- The authors of the report are concerned about the growth of protectionism policies in the world, since this policy has an extremely negative effect on the pestilential diffusion of innovations, which negatively affects the end users of innovative products;
- For many years, a very limited group of countries inevitably remains the world leaders in inovative development;
- Most of the leading scientific and technical clusters are located in the USA, China and Germany; Brazil, India, Iran, the Russian Federation and Turkey also appear in the top hundred of these clusters. The first five lines in this ranking are occupied by the following clusters: Tokyo – Yokohama (Japan); Shenzhen – Hong Kong, China (China); Seoul (Republic of Korea); Beijing (China); San Jose – San Francisco (USA).
What should Uzbekistan do in order to strengthen its position?
Uzbekistan has set an ambitious goal of entering the top 50 countries on this indicator by 2030, as part of the Innovation Development Strategy implementation.
The implementation of this task will require the active and coordinated work of ministries and departments, since most of the GII indicators relate to various areas of the country’s socio-economic system. For example, GII includes such indicators as education spending (in% of GDP), capital market development, reduction in energy intensity of GDP or improvement of logistics infrastructure – have a positive effect on the dynamics of GII.
Thus, an analysis of the gap between the Republic of Uzbekistan and the countries that are in the top 50 of the GII index showed that the largest gaps are noted in such areas as:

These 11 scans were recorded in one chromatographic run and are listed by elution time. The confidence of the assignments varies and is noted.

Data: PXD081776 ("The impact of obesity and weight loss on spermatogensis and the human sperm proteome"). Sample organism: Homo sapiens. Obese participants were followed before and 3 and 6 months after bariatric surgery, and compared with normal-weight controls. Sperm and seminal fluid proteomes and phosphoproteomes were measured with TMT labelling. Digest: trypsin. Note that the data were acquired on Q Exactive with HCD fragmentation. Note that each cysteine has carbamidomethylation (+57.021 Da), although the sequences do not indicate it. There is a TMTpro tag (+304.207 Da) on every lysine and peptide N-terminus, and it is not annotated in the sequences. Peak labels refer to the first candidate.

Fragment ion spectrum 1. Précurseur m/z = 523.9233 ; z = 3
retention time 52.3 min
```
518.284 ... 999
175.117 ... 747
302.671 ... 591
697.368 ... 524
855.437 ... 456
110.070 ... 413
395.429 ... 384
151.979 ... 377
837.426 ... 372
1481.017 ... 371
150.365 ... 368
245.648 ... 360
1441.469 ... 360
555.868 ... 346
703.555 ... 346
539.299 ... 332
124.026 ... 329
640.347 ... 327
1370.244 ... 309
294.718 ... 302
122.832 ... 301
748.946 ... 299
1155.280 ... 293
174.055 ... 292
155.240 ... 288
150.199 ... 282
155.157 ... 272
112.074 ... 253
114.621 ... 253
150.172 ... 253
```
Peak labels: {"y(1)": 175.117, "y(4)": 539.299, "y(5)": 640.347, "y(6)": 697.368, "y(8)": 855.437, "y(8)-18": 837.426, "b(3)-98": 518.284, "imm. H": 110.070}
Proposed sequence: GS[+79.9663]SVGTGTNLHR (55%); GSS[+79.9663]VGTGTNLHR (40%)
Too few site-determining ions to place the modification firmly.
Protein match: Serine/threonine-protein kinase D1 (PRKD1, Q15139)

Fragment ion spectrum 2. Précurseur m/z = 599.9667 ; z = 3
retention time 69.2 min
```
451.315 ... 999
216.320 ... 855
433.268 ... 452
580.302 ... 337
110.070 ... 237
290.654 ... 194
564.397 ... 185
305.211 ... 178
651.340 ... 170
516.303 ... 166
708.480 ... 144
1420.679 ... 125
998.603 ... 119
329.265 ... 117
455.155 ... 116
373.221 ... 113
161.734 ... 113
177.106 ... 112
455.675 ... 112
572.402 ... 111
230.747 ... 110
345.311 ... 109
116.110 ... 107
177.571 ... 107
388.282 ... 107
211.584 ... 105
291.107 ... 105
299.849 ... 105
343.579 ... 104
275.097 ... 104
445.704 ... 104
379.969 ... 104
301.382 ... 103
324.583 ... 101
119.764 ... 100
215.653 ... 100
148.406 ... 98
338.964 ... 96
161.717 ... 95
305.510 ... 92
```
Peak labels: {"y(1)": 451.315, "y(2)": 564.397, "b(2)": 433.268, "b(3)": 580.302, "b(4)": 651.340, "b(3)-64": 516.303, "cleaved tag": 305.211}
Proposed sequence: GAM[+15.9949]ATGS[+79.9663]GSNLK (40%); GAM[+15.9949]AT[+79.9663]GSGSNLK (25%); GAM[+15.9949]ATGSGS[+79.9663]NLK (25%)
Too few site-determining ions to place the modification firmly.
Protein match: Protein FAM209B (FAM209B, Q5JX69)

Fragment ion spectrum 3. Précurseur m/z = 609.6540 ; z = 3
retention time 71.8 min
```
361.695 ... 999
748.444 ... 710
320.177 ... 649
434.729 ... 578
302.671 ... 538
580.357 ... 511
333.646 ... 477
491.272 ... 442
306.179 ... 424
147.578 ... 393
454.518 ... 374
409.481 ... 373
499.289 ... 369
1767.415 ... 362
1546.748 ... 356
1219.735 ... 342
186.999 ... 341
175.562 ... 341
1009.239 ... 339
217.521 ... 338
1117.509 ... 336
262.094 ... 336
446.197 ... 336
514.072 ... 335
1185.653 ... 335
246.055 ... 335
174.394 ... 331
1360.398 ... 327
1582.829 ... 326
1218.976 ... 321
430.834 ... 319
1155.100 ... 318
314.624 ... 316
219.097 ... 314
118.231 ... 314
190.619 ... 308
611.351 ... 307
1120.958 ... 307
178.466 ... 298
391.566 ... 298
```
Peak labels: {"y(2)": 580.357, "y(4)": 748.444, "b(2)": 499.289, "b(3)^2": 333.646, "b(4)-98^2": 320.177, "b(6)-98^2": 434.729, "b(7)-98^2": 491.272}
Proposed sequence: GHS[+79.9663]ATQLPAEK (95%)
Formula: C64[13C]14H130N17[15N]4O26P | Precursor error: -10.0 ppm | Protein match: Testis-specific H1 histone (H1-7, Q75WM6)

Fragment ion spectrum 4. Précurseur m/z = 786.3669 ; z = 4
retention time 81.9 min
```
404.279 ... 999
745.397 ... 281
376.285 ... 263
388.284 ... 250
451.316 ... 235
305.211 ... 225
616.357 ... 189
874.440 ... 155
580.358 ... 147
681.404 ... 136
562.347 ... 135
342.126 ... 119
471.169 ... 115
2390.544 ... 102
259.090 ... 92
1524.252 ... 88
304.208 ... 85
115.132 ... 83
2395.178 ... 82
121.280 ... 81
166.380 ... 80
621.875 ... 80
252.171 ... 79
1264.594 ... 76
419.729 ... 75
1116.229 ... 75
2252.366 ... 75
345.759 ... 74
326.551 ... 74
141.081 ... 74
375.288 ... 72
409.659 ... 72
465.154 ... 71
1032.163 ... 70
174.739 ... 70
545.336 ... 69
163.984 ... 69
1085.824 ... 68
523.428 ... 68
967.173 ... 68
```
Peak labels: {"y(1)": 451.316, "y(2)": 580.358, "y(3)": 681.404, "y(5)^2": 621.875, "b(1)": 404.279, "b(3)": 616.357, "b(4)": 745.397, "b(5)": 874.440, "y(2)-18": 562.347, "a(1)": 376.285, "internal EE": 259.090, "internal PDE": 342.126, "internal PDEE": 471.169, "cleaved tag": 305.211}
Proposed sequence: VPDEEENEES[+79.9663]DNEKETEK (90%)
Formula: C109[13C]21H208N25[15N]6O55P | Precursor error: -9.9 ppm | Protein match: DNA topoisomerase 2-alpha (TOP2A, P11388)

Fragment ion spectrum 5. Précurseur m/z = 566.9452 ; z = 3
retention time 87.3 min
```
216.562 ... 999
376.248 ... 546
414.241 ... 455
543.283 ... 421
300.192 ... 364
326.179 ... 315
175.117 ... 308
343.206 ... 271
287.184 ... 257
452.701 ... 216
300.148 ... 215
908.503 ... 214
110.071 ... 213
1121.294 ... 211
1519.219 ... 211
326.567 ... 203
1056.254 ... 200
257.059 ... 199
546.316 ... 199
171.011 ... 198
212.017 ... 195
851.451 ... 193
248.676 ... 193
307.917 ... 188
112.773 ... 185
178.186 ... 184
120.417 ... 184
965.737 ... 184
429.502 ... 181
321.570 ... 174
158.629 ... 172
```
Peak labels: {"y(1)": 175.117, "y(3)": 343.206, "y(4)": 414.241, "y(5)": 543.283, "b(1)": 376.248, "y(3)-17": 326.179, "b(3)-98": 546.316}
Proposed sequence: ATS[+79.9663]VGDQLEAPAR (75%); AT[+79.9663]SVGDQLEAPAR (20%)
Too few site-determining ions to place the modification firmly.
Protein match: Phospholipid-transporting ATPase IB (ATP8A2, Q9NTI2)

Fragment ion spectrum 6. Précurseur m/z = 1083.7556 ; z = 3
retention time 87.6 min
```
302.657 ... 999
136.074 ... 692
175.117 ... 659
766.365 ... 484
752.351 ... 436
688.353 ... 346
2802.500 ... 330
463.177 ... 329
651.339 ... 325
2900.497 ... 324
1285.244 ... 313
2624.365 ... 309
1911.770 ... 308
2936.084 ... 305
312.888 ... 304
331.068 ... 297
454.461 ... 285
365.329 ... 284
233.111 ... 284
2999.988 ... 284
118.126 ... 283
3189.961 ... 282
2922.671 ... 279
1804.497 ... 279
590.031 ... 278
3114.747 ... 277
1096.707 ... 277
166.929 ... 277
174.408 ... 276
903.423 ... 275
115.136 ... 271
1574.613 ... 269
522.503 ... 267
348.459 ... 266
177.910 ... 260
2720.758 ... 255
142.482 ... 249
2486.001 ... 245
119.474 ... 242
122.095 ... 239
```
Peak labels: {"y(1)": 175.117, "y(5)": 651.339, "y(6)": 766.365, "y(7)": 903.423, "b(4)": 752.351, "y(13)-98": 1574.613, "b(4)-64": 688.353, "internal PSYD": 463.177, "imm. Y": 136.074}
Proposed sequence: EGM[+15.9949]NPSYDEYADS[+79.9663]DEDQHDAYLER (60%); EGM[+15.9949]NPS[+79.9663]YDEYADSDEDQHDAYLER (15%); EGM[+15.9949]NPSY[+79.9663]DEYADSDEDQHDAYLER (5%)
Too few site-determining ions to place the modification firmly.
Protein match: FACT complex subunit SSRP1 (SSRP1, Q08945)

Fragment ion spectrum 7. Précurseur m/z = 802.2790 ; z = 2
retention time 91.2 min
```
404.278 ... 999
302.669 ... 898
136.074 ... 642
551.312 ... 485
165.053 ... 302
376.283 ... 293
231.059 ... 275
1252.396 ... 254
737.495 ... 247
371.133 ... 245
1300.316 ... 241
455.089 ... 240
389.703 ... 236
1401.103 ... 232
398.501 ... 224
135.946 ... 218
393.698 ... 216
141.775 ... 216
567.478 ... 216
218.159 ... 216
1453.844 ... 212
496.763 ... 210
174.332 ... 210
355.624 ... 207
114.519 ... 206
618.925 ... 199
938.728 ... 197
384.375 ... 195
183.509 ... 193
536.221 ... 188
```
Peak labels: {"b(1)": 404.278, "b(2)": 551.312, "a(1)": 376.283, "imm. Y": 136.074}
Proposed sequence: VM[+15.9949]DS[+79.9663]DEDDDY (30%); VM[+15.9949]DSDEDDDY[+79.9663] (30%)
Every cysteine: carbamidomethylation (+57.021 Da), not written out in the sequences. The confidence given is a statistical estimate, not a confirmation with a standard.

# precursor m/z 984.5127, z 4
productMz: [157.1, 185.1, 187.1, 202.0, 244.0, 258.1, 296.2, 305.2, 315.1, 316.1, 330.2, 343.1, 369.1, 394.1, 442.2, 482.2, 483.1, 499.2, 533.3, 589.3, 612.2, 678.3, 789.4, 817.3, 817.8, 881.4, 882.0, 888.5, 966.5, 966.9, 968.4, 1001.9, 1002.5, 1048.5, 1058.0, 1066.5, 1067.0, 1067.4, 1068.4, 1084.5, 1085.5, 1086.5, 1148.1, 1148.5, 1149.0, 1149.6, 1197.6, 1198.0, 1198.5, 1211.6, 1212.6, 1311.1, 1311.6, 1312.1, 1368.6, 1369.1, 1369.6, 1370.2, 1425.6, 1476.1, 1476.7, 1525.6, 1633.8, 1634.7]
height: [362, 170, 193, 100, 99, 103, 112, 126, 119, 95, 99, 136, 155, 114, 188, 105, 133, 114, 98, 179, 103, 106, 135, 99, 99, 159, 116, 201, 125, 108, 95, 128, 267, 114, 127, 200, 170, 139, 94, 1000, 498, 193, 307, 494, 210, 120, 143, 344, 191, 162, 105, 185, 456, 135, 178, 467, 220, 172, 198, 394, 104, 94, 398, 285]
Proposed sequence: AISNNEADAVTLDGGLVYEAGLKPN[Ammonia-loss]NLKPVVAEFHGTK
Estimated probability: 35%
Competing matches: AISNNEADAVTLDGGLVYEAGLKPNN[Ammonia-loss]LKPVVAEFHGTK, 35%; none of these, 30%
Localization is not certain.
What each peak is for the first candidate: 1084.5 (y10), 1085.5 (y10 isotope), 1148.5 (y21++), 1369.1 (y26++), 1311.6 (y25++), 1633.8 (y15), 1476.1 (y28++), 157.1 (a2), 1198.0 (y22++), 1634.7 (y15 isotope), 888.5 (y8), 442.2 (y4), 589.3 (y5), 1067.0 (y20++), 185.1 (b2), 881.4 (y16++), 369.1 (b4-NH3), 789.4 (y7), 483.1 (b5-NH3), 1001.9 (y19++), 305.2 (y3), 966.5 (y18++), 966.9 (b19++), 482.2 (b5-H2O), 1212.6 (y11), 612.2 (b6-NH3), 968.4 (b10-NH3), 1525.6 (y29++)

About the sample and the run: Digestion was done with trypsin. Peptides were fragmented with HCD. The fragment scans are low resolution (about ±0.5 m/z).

- Higher education (the share of foreign citizens in universities, admission to universities);
- Science (number of scientific publications, citation of scientists, number of scientists per 1 million people);
- Capital market development and FDI inflows;
- ICT sector (coverage of the population with LTE networks, access to the Internet and ICT, etc.)
Financial infrastructure development
A comparison of international data shows that the development of the capital market can become one of the important factors of the country’s innovative growth. Thus, the market capitalization of countries is closely and positively correlated with the country’s place in the GI rating.
Capital market development can be an alternative and important tool to stimulate innovation in the private sector by:
- Market liquidity growth;
- The emergence of new financial instruments for financing innovative projects where, by their nature, the traditional banking sector is less active;
- Attracting institutional investors to the private sector.
Human capital as a factor in the innovative development of Uzbekistan
It should be noted that Uzbekistan, being the most densely populated country in Central Asia, has a significant reserve in innovative development due to investments in human capital: increasing enrollment in education, entry and improvement in global educational ratings (PISA, TIMMS), stimulating scientific and technical activities. For example, according to the World Bank in Uzbekistan in 2017 there were 496 researchers in R&D compared to 672 in Vietnam, 833 in Montenegro or 3,900 in Slovenia (countries that are in the top 50 GII).
However, there is a direct and close relationship between the number of scientists in the country per 1 million people and the rating in GII (figure below).
Consequently, in the next few years, the country will be faced with the task of attracting more youth to science and research. The Ministry of Innovative Development of the Republic is taking certain steps in this direction.